Year: 2012

Authors: TJ Green, SS Huang, BT Loo, and W Zhou

Title: Datalog and Recursive Query Processing


Syntax: A Datalog program consists of a collection of rules, each of which is made of a head and a body, which is a conjunction of statements, which is either atom or constraint: A :- D, B1, …, Bk.

Semantics: there are three ways to look at it:

  • model-theoretic: a model of a datalog program is a database instances that extends the source database and satisfies all the rules of the program. A theorem (2.1) states that there exist a minimal model for every program and that model is polynomial in size of base database (note: this can be shown by the fact that computing the unions of conjunctive queries is polynomial). Note that this is not polynomial in time! Recursive datalog such as x :- x + 1 doesn’t even finish.
  • fixed-point: intuitively a fixed-point is when there is when no more new derivation could be made. The more rigorous definition uses the notion of “immediate consequence operator”
  • proof-theoretic: a proof of an output atom can be represented graphically as a proof tree, where leaf nodes correspond to sources atoms in EDB (base data) and intermediate nodes correspond to IDB (derived facts).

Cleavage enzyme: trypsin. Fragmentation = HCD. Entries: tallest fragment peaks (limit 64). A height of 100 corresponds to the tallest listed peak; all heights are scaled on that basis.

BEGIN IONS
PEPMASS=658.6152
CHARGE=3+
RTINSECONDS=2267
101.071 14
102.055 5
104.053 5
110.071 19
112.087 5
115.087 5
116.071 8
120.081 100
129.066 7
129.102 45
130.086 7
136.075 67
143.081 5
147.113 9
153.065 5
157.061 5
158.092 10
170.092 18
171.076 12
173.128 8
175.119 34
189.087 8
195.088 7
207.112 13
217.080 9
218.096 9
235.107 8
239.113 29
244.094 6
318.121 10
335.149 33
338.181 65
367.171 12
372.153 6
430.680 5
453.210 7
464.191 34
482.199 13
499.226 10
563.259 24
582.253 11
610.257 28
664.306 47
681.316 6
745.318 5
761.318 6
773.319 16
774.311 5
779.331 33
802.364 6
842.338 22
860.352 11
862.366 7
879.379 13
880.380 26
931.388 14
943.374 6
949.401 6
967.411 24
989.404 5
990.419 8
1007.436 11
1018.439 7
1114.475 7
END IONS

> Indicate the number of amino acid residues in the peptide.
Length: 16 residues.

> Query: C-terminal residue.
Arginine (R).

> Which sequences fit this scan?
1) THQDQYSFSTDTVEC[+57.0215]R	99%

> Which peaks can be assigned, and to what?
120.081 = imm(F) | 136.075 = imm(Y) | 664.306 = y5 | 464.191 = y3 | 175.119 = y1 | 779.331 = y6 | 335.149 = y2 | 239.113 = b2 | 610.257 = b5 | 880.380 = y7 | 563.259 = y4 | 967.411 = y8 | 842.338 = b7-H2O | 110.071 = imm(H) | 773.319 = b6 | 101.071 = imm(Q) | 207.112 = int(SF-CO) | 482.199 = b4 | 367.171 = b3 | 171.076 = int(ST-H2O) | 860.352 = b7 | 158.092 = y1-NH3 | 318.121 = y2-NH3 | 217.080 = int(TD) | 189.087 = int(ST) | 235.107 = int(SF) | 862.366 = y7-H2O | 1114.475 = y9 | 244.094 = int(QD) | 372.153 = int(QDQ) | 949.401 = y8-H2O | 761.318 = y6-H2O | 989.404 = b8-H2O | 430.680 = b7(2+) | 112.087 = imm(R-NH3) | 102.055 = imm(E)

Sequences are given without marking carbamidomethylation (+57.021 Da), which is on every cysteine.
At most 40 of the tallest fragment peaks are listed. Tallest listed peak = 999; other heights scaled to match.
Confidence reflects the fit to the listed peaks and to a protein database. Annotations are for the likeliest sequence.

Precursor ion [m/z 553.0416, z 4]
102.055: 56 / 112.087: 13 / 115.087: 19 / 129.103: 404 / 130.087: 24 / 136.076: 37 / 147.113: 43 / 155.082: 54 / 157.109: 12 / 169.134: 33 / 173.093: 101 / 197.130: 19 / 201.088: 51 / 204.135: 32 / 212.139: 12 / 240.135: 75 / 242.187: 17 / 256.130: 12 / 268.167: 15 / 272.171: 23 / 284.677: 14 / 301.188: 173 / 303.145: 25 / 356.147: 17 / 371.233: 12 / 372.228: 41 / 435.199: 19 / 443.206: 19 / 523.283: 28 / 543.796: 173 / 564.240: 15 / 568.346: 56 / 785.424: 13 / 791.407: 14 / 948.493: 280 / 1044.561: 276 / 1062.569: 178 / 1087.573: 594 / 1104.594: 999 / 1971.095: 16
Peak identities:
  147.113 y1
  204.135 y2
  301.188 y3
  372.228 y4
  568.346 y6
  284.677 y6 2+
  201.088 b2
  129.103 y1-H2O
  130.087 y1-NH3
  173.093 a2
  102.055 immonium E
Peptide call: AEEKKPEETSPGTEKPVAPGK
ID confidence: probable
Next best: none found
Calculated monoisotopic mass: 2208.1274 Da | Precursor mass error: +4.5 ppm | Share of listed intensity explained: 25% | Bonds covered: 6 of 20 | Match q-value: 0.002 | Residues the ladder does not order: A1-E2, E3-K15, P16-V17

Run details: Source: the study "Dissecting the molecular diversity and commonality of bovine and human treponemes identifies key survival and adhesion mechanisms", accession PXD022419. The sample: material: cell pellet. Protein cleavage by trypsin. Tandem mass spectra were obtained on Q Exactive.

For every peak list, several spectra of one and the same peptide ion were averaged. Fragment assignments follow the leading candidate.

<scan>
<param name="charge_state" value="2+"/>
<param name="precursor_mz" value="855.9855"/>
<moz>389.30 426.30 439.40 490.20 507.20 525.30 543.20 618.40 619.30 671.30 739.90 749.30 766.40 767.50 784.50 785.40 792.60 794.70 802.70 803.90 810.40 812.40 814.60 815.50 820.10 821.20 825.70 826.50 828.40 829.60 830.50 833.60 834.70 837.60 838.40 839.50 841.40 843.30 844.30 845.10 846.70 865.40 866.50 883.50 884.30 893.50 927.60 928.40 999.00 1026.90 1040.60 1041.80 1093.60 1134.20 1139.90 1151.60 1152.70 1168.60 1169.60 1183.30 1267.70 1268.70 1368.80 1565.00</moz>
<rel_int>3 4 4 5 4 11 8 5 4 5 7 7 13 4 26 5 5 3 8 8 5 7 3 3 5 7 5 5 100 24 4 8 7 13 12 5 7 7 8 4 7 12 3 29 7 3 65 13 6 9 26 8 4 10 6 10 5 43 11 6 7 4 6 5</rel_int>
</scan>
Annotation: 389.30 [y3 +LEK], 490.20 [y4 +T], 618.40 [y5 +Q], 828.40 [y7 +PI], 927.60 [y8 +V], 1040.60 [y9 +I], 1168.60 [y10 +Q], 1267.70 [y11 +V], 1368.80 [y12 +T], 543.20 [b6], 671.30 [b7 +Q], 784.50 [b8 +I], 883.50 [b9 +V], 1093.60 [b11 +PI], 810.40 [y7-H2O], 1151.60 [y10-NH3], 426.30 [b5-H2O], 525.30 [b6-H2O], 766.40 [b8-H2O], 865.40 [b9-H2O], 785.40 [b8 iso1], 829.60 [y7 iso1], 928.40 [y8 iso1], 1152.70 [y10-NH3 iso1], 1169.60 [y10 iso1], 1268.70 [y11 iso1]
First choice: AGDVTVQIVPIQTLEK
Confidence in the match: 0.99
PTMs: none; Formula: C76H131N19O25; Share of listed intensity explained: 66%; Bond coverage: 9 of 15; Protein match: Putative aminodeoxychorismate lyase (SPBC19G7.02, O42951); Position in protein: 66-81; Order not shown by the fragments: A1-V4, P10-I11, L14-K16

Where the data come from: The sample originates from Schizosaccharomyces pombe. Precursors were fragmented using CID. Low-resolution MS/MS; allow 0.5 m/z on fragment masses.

Note: the survey has very good structure, but I was lost in the notions for the section that described query evaluation, so here I attempt to provide a less rigorous but simpler description to gain the intuition. Panda kindly helped answer a few of my questions and I include some of his answers here.

  • Bottom Up (backward chaining): start with the facts and use the rules to infer new facts. So basically in each step the naive algorithm determines what facts can be derived from the original input facts and by applying rules $k$ times. Algorithmically one could represent this as the following. Observe that in this scheme each recursive step recomputes all the facts from the previous step. What seminaive computation is trying to do is reduce the number of facts computed in each step, it does so by modifying the rules so that in the $k^{th}$ step the algorithm does not produce any tuples that were known in the $(k-1)^{th}$ step.
    • Step 0: Set f_0 = known facts
    • Step 1: Derive f_1 = {f_0, rules applied to all facts in f_0}
    • Step 2: If f_1 != f_0 then { set f_0 = f_1; goto Step 1 } else { return f_1 as the set of all derivable facts }.
  • Top Down (forward chaining): take the query and recursively generate subqueries based on the given rules. The details that goes into generation of subqueries gets notation heavy, with annotations etc. Basically using unification which “introduces constant bindings for variables in the candidate rules” is top down information passing. The binding information is then pushed into the bodies of candidate rules (propagate the binding), and this is side ways information passing. The subqueries generated in this manner will be answered similarly, “by unifying them with candidate rules, possibly resulting in more subqueries”. “The production and answering of queries/subqueries repeat until no more tuples are derived into answer sets, and no more subqueries are produced.”